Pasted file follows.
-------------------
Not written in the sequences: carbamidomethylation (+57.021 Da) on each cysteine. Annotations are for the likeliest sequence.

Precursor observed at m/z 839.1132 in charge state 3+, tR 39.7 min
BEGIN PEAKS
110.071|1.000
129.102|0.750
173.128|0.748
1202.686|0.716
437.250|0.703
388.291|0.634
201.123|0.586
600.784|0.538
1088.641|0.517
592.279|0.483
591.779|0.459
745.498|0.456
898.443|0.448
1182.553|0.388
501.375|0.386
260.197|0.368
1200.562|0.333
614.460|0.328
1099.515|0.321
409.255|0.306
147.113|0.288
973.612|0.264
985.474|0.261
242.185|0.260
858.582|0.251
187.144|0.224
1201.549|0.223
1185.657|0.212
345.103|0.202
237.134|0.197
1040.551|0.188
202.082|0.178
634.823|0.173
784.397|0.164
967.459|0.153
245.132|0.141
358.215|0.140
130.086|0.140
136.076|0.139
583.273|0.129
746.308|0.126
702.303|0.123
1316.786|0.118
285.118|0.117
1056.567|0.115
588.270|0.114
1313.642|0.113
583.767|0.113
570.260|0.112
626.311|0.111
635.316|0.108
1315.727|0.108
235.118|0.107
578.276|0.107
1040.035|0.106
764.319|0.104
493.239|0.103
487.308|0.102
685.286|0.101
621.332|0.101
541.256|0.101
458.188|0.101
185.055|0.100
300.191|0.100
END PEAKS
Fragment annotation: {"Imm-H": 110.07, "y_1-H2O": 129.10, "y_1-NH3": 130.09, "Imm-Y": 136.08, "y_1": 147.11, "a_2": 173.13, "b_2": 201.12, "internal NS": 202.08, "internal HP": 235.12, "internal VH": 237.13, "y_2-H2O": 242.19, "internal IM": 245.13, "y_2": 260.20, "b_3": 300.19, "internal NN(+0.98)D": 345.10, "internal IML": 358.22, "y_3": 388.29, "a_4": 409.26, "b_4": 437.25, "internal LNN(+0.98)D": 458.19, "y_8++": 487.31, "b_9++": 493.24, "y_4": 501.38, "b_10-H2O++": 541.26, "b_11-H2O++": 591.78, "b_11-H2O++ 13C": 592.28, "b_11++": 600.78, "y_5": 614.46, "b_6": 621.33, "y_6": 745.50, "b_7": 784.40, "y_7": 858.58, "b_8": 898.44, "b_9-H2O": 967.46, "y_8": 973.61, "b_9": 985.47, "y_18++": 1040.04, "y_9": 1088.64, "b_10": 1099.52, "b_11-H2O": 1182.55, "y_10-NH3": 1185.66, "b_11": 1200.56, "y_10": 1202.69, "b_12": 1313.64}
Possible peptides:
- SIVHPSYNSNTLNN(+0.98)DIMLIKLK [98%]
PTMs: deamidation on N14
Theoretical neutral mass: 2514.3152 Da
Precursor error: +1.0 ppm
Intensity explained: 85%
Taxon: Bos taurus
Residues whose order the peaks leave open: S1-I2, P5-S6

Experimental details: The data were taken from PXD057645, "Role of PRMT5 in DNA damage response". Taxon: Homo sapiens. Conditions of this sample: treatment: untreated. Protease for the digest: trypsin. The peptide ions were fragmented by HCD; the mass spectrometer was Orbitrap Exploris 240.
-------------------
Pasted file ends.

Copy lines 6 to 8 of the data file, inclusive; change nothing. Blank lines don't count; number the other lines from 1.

173.128|0.748
1202.686|0.716
437.250|0.703